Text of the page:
Mettetal v. Stane, 216 Ark. 836, 227 S.W.2d 636 (1950)

March 13, 1950 · Arkansas Supreme Court · 4-9125
216 Ark. 836, 227 S.W.2d 636

Mettetal v. Stane.


227 S. W. 2d 636

Opinion delivered March 13, 1950.

J. G. Moore, for appellant.

E. R. Parham, for appellee.

George Rose Smith, J.

This is a continuation of a suit brought in 1942 by the appellees, H. C. and Anna Stane, to enjoin the appellants, J. E. and Mary Mettetal, from interfering with the Stanes’ use of a road that crosses the Mettetals’ land. When the case was tried in 1942 the chancellor issued a permanent injunction protecting the appellees’ right to use the road. A few years later the appellants filed a motion to vacate the decree, alleging that the county had offered to construct an alternate route for the appellees. The Stanes at first resisted this motion on the ground that the court could not modify its decree after the lapse of the term, but on the *837first appeal we rejected that contention. 213 Ark. 404, 210 S. W. 2d 804.

The issues raised by the motion to vacate the decree were then tried on the merits. The proof shows that contiguous tracts in Perry County are owned by H. C. Stane and Mary Mettetal, who are brother and sister. Their parents were John and Demmie Stane. H. C. Stane’s tract was formerly owned by Demmie Stane, while Mrs. Mettetal derives her title from her father, John Stane. The road in question has been used by the occupants of the H. C. Stane farm for many years. In about 1934 the Mettetals installed a gate at the point where the road enters their land. Nevertheless the Stanes continued to use the road until 1942, when the appellants locked the gate. This suit was then brought, and after the first trial in 1942 the chancellor restrained the obstruction to the appellees’ passage across the appellants’ property. At the second hearing, on the motion to vacate, the appellants introduced proof to show that the county is now willing to provide the appellees with another road giving access to the main highway. The chancellor refused to vacate the injunction.

The decisive question is whether the appellees ’ right to use the road in controversy is an easement of necessity. If so, it is familiar law that the easement terminates with the cessation of the necessity that brought it into being. Tiffany on Real Property, 3rd Ed., § 819. The issue would then be whether the county’s offer of a new route has eliminated the appellees’ need for the old road. But if the easement did not arise from necessity the appellees’ position is materially different. In the latter case the easement is a vested property right that the appellees are entitled to assert by virtue of their ownership of the dominant estate, and it makes no difference that an equally satisfactory way may have been tendered by the county.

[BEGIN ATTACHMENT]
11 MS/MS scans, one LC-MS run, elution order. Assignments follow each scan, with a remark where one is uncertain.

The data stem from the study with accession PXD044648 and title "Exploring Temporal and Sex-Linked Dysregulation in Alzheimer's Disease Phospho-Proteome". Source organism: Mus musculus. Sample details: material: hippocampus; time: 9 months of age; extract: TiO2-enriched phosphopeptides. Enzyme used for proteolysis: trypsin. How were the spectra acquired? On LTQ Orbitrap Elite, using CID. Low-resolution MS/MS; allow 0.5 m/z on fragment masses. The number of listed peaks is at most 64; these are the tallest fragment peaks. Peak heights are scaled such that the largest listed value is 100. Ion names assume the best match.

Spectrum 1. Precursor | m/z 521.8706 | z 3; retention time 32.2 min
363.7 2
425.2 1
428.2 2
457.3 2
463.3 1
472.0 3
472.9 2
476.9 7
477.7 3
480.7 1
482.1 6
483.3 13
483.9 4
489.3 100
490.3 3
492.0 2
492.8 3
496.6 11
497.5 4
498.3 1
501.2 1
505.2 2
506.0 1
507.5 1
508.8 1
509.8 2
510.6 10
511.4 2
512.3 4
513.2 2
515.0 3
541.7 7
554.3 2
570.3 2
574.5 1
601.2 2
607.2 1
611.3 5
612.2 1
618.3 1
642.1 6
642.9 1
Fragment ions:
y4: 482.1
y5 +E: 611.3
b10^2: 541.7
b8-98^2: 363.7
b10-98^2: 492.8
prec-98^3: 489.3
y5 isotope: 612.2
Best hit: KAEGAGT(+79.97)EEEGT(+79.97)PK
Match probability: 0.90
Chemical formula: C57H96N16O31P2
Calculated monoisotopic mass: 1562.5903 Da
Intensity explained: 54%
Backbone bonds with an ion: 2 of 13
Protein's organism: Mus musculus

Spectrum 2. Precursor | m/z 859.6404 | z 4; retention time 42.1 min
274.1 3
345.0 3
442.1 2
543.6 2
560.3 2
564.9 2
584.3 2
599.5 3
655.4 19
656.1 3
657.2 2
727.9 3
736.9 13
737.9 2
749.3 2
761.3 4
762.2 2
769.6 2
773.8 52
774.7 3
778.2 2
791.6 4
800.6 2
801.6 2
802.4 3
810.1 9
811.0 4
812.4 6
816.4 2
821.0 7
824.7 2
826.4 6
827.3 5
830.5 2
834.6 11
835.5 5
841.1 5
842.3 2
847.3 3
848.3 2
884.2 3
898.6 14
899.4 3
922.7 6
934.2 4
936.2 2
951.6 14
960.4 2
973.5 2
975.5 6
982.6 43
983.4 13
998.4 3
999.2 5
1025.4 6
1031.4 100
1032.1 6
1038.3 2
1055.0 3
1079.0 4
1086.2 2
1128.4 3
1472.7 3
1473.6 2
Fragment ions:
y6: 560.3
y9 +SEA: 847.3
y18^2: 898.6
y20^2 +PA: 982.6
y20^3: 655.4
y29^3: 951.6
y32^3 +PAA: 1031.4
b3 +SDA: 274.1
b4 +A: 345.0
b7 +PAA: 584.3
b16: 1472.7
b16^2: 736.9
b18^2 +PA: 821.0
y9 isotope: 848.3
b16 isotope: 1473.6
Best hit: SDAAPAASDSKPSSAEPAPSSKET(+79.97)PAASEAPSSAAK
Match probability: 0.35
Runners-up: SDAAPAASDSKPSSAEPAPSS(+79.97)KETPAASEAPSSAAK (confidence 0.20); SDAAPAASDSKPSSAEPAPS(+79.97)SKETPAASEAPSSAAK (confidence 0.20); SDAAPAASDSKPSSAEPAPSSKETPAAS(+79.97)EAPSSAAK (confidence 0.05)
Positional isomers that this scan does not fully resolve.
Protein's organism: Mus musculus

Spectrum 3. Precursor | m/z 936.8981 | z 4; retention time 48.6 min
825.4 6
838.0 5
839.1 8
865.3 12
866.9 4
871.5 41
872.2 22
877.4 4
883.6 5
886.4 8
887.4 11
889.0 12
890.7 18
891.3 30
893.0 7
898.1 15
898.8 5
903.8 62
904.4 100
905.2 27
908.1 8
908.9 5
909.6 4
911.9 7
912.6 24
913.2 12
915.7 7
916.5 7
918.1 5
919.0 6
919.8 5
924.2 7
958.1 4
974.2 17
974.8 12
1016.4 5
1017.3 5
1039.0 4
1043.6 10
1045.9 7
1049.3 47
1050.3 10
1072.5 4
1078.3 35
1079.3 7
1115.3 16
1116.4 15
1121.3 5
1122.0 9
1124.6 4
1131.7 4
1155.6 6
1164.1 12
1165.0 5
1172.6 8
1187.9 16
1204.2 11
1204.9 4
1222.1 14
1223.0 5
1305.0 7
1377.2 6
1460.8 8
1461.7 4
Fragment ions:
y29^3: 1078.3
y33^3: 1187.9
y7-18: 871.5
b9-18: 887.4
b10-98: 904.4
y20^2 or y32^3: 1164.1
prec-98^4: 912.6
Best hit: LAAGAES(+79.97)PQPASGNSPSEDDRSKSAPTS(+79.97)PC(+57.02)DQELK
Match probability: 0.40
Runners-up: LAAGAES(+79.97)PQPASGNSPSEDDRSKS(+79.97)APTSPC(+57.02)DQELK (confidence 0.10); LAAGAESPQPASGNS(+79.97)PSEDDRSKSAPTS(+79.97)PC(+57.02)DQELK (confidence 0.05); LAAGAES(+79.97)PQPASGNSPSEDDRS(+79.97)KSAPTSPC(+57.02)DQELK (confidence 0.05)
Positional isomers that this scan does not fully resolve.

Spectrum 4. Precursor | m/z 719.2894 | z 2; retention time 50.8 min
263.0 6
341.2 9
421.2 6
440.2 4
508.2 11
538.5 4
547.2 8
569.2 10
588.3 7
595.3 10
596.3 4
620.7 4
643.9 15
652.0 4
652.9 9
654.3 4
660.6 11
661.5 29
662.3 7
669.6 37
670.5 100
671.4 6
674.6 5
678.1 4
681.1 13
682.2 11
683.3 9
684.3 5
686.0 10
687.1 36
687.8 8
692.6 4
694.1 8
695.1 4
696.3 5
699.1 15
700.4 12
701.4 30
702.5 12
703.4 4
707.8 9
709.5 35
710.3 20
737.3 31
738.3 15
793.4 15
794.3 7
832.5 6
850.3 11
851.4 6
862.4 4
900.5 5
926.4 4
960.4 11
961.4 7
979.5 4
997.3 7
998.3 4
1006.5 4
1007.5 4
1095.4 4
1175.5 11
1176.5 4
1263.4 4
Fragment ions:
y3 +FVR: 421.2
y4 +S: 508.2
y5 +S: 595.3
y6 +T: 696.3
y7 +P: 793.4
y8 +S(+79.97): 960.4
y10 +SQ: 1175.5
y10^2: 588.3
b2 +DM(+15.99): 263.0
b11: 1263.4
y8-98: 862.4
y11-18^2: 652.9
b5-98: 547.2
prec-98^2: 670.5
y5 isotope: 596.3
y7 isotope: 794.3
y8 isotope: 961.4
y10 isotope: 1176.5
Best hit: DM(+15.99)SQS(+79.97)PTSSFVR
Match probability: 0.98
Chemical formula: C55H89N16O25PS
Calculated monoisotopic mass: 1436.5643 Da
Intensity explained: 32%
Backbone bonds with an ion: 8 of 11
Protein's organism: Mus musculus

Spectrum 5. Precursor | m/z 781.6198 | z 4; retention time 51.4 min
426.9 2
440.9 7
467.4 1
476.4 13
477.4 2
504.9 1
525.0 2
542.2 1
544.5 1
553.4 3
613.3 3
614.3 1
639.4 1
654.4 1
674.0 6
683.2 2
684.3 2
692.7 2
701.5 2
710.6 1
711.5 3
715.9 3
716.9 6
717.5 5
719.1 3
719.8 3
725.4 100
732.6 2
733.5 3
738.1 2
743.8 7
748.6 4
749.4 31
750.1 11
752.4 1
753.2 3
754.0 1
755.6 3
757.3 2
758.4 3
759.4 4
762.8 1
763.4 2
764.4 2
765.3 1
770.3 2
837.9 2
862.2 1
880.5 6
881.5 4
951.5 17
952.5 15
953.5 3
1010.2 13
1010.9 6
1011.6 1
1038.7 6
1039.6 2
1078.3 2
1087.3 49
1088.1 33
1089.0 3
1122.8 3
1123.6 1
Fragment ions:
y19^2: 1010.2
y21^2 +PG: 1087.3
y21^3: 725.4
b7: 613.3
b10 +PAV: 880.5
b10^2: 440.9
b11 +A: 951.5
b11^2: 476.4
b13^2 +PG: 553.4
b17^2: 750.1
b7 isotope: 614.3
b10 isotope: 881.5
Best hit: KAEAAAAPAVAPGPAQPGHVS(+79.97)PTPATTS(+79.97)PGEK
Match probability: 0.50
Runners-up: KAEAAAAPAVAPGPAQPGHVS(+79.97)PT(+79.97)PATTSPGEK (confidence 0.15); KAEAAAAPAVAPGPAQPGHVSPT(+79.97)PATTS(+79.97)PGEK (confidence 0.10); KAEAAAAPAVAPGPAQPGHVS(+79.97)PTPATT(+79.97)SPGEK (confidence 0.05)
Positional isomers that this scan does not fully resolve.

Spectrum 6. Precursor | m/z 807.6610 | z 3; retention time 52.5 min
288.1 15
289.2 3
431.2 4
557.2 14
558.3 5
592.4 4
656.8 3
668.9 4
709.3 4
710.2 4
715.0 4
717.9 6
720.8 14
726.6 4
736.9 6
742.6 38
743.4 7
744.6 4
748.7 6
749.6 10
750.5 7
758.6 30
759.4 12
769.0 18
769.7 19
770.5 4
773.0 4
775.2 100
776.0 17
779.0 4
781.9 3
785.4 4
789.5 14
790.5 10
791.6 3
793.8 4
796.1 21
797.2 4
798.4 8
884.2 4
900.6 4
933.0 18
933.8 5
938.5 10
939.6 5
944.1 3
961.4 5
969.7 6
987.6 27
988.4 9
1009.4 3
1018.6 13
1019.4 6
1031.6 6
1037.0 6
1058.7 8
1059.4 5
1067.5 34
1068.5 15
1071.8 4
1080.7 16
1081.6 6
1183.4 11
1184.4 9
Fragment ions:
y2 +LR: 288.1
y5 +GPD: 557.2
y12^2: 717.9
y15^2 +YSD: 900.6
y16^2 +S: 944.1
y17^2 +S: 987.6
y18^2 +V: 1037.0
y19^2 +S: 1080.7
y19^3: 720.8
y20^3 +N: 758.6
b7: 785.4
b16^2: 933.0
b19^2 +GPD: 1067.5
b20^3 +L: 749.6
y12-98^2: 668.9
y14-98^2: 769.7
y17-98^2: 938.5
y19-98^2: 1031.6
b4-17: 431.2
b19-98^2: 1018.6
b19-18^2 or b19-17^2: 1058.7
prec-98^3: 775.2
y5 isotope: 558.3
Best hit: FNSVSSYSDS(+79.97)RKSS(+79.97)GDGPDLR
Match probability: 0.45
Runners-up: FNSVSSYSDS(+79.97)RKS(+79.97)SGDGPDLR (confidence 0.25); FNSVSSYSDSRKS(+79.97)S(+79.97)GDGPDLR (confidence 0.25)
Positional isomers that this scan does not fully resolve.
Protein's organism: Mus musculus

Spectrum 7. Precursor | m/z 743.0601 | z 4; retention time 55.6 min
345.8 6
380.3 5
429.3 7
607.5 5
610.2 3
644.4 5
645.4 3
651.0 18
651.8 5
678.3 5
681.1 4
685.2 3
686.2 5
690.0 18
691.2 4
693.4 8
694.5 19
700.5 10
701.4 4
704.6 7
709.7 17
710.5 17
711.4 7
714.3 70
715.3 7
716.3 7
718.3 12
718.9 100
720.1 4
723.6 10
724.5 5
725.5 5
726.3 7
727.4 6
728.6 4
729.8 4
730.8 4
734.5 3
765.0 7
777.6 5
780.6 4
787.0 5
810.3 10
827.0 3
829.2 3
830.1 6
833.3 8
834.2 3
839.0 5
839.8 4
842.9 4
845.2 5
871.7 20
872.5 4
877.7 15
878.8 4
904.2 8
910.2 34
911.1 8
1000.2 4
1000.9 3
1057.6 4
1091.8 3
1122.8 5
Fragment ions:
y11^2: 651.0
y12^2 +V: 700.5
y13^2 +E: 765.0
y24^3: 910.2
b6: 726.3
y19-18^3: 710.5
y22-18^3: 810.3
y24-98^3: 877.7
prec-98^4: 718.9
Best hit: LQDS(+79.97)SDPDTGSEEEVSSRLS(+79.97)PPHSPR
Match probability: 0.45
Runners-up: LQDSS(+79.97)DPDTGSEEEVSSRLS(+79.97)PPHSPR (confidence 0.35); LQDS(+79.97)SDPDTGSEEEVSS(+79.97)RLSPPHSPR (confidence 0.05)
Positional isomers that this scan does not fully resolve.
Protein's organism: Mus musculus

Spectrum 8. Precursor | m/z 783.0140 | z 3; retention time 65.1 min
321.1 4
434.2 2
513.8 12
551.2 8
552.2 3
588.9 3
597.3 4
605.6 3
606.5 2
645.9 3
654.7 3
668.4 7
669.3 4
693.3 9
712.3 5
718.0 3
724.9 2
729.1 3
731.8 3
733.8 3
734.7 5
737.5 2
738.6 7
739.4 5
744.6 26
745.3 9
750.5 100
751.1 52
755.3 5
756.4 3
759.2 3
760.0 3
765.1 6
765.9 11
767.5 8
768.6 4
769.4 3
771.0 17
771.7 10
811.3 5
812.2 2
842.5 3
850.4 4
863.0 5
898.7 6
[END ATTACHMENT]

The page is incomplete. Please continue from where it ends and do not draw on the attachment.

The chancellor correctly held that the easement did not spring from necessity. An easement of necessity can be raised only out of land granted or reserved by the grantor, not out of land owned by a stranger. Boullioun *838v. Constantine, 186 Ark. 625, 54 S. W. 2d 986. In this case the Stanes and the Mettetals acquired their titles from different sources; the éssential element of prior common ownership is lacking. Further, the proof does not show how this road originally came into existence. It had been used for at least twenty years before the appellants decided to lock the gate in 1942. This use created an easement by prescription. The appellants contend that the installation of the gate interrupted the prescriptive period, but that issue was concluded by the 1942 decree. That decree enjoined the appellants’ interference with the easement and necessarily involved a finding that the easement still existed.

It is argued that the 1942 decree is also conclusive as to all matters that existed before its entry and that therefore we should not examine the earlier history of the road to determine its character. This argument would be sound if the decree had adjudicated the nature of the easement, but in that respect the decree is silent. We see no objection to re-examining the facts that led to the decree in order to determine what kind of easement it protected. Not only the facts but also the original pleadings confirm the conclusion that the road was not established as a matter of necessity. That being true, the appellees own an appurtenant easement that they may use regardless of the substitute road proposed by the county.